Caregiving is a part of everyone’s journey
“There are only four kinds of people in the world: those who have been caregivers, those who are currently caregivers, those who will be caregivers, and those who will need caregivers.”
– Rosalynn Carter, Former First Lady of the United States
Mrs. Carter founded the Rosalynn Carter Institute for Caregivers a few years after she and President Carter left the White House. She first experienced caregiving before she entered her teens when she helped look after her father who had cancer. Sadly, the Carter Center announced just a few weeks ago that Mrs. Carter, now in her 90s, has dementia and continues to live at home in the care of her family.
Rarely does a hand go up when I ask a roomful of people if they do not fit into one of these four categories. It is inevitable: sooner or later, caregiving will be a part of our lives. I have lived all four roles. We need to acknowledge this reality, accept it, and prepare for it. All of us – those who give and receive care – benefit when we share our caregiving stories and learn from one another.
You are not alone
Everyone feels completely alone at some point during the caregiving experience. The entire burden appears to sit on our shoulders, with no one to share it. My first message to you is: you are not alone! Part of being a good caregiver is to learn how to get past this feeling and figure out how to get help. I’ll say more about that in a minute. First, it will help to understand the magnitude to which caregiving permeates and impacts our community.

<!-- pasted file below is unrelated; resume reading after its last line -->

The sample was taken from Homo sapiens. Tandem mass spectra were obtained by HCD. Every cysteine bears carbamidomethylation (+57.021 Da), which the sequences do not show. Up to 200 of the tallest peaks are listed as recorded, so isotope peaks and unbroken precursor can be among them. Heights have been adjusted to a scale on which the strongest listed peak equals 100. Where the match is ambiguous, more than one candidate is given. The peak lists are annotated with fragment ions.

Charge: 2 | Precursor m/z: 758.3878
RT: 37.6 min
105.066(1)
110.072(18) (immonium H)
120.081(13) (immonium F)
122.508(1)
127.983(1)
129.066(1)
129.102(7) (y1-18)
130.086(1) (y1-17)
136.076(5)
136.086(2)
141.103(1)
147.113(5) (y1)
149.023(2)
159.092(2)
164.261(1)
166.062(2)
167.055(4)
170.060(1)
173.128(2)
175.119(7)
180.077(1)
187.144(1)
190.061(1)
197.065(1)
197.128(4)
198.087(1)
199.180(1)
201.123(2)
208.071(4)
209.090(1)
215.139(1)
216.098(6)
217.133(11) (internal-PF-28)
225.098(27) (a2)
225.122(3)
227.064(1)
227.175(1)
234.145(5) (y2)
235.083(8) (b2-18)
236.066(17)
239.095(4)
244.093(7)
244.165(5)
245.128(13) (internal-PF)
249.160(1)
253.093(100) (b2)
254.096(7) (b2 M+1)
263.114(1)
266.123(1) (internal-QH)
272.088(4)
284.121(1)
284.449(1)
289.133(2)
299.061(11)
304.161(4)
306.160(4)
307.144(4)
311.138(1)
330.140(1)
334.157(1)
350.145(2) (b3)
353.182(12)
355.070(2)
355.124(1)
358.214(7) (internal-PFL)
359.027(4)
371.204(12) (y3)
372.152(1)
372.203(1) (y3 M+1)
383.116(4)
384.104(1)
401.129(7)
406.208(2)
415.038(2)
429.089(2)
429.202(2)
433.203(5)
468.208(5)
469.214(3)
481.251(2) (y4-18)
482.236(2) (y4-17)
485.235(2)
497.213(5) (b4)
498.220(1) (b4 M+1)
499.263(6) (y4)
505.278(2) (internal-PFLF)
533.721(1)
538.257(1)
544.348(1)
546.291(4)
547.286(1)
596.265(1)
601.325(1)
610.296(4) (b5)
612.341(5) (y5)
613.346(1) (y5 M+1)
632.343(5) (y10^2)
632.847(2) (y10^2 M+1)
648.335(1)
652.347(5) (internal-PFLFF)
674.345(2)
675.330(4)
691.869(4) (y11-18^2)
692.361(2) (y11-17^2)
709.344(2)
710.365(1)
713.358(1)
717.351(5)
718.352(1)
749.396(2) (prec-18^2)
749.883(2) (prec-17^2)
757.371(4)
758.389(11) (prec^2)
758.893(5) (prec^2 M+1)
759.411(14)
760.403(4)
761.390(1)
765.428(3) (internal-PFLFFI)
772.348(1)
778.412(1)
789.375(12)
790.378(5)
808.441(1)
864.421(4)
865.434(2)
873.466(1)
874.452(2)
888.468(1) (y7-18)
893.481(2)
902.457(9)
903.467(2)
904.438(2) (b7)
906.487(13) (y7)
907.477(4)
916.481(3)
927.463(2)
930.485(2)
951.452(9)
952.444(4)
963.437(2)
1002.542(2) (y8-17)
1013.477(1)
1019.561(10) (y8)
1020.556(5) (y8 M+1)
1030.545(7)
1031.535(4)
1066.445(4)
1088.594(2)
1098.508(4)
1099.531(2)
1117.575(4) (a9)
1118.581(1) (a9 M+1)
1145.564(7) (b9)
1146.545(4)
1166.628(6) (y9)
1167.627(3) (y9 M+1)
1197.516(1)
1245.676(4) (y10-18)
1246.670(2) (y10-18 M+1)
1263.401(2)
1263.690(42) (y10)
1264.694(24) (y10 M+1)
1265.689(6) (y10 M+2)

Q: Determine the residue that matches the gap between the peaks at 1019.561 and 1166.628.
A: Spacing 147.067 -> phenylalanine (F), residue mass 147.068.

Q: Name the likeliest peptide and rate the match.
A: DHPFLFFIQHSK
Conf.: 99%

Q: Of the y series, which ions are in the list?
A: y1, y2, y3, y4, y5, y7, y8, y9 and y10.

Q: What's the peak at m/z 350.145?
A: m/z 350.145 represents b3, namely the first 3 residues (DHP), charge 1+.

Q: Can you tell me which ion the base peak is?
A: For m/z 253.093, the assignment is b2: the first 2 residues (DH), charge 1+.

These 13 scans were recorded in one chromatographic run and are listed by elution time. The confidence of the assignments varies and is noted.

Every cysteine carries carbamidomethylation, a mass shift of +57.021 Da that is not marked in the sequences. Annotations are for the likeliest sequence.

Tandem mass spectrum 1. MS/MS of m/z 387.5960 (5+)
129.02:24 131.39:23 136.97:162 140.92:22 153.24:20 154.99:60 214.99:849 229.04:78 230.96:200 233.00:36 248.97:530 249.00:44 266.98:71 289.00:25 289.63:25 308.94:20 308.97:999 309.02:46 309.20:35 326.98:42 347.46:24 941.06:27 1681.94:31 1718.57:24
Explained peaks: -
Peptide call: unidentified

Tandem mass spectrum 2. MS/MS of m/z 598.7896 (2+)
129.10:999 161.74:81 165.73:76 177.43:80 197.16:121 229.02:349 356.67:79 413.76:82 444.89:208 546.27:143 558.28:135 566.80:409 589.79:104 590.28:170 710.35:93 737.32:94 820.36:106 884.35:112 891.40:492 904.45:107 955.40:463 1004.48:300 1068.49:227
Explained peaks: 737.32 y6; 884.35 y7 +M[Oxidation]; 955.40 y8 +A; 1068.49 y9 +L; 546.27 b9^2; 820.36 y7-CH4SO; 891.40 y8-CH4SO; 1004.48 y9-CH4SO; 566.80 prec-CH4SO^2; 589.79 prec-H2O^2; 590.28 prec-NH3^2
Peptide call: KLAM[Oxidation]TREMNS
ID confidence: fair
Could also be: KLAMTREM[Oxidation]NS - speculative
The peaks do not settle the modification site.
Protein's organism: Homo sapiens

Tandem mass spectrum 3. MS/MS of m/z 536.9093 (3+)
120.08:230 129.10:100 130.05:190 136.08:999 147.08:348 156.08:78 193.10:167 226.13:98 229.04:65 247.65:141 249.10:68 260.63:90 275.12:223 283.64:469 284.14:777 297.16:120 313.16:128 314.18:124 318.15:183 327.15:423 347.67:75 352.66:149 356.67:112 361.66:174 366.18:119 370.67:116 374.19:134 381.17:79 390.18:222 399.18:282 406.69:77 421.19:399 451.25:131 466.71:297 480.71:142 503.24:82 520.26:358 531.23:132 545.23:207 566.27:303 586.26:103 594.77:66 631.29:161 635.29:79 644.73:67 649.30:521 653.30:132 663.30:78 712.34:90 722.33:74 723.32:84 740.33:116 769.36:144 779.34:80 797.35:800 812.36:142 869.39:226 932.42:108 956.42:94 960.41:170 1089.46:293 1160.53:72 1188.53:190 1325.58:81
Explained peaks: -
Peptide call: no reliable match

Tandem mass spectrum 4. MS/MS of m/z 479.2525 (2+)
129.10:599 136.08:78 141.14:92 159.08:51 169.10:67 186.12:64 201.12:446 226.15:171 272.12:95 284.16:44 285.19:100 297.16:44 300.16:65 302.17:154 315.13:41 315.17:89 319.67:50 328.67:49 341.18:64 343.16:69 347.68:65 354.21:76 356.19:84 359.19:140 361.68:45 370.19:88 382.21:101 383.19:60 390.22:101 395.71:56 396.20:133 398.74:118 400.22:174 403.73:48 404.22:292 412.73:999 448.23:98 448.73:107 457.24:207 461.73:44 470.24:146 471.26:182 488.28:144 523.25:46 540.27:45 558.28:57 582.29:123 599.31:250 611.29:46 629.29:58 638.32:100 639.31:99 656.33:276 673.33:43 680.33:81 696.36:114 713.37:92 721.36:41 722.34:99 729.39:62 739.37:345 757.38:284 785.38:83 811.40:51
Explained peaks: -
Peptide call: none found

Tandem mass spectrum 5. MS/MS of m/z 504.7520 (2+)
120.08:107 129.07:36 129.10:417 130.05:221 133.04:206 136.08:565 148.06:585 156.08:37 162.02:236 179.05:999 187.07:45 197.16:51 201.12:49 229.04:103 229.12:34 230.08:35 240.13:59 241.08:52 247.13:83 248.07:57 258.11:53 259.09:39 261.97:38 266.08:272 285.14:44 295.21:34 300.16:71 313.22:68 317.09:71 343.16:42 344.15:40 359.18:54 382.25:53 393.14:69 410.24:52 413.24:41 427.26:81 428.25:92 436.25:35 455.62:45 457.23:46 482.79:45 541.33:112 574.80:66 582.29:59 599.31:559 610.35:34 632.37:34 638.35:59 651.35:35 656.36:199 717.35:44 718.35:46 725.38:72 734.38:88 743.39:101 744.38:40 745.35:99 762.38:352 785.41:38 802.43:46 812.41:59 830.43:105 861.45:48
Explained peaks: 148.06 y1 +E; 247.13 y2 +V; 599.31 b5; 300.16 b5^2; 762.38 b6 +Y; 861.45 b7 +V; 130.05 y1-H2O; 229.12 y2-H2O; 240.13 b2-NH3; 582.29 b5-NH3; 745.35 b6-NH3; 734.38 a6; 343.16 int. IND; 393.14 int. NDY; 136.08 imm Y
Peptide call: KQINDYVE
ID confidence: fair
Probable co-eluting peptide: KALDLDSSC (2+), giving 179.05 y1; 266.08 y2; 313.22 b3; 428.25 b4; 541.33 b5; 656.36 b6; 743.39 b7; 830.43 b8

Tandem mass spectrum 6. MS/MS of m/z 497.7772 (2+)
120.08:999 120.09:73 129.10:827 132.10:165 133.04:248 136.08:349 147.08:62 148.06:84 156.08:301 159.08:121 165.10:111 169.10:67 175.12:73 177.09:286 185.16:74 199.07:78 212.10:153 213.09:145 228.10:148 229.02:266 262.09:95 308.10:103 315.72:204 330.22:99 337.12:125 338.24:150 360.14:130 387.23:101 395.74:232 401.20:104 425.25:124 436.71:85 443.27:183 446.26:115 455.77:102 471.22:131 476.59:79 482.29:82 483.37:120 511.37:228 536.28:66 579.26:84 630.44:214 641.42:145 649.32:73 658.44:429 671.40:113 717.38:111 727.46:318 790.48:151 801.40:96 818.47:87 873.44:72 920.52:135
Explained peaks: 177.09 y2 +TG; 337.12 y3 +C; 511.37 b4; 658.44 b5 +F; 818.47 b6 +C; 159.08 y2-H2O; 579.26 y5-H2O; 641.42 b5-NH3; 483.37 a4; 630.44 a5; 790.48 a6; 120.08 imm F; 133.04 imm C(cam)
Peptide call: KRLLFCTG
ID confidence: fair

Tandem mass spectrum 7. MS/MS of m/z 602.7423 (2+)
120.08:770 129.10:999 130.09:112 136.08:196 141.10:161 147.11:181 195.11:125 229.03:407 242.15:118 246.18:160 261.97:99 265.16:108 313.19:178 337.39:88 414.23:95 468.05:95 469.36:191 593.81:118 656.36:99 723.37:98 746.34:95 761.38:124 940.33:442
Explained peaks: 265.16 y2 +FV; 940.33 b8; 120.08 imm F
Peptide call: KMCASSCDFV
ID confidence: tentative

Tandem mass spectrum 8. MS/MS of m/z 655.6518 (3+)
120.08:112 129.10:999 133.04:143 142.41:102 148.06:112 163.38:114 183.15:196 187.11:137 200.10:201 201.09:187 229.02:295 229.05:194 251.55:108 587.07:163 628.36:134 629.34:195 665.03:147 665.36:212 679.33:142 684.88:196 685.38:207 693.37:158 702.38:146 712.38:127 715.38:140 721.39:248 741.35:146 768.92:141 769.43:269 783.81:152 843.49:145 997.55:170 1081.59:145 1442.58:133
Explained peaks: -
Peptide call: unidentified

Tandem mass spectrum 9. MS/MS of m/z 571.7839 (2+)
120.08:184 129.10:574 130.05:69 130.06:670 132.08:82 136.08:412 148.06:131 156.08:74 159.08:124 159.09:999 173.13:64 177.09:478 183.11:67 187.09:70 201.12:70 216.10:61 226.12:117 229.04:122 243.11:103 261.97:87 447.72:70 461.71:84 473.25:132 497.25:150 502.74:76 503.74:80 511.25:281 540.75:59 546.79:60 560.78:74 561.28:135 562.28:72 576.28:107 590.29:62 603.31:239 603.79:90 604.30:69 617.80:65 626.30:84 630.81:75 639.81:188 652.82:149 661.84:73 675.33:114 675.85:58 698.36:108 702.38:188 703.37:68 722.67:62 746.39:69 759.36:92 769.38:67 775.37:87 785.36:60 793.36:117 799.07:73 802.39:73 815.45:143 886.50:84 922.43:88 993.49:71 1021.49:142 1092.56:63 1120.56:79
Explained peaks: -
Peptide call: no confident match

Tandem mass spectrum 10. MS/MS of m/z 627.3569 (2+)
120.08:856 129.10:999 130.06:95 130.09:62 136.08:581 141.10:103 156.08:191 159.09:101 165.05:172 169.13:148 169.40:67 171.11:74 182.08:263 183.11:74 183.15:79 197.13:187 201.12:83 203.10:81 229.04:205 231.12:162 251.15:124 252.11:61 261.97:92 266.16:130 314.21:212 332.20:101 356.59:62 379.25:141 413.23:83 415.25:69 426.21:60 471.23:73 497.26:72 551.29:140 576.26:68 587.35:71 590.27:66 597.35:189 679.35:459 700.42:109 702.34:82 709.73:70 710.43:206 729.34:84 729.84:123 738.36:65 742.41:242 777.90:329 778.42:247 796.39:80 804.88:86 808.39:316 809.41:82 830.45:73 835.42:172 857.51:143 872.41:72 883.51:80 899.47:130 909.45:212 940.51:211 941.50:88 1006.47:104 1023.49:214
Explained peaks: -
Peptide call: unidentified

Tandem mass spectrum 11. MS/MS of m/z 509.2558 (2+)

53 million adults are caregivers
The National Alliance for Caregiving & AARP publishes the Research Report on Caregiving, every five years, with eye-opening data. In 2020, 53 million adults, 61% of whom were women, were unpaid family caregivers.
This number was an increase of over 20% from 2015, and is estimated to have increased at least that much since then. The average caregiver is 49 years old, though many are over 70, and 1 in 10 is a college student. About 1 in 4 cares for two or more people. Most care for a parent, spouse, or grandparent; about 6% look after an adult child.
Caregivers 75 and older typically care for someone who is also over 75. The US Bureau of Economic Analysis estimates a 3% increase in adjusted 2020 US GDP if unpaid caregiving was taken into account.
What do caregivers do?
All caregivers help with one or more necessary daily activities. These include cooking, cleaning, driving, laundry, managing finances, shopping, and making appointments, and are known as the Instrumental Activities of Daily Living or IADLs.
About 60% of caregivers also help with self-care tasks we were taught growing up. Known as ADLs or activities of daily living, these include eating, dressing, bathing, toileting, walking, standing, or moving around.
Many manage medications, ensuring that all the right medications are taken at the right time. Some also take care of special medical and nursing needs. Half of all caregivers coordinate the medical care required from multiple professional providers. Other members of the family or community, including children are often called upon to help carry out care tasks.
Caregiving brings joy and challenges
Caring for a loved one is a special experience, filled with love, devotion, and compassion. The privilege of taking care of someone you love brings hope, faith, balance, healing strength and joy. Caregiving makes us better people. We learn time-management skills, become better organized, learn to prioritize, and develop improved self-awareness.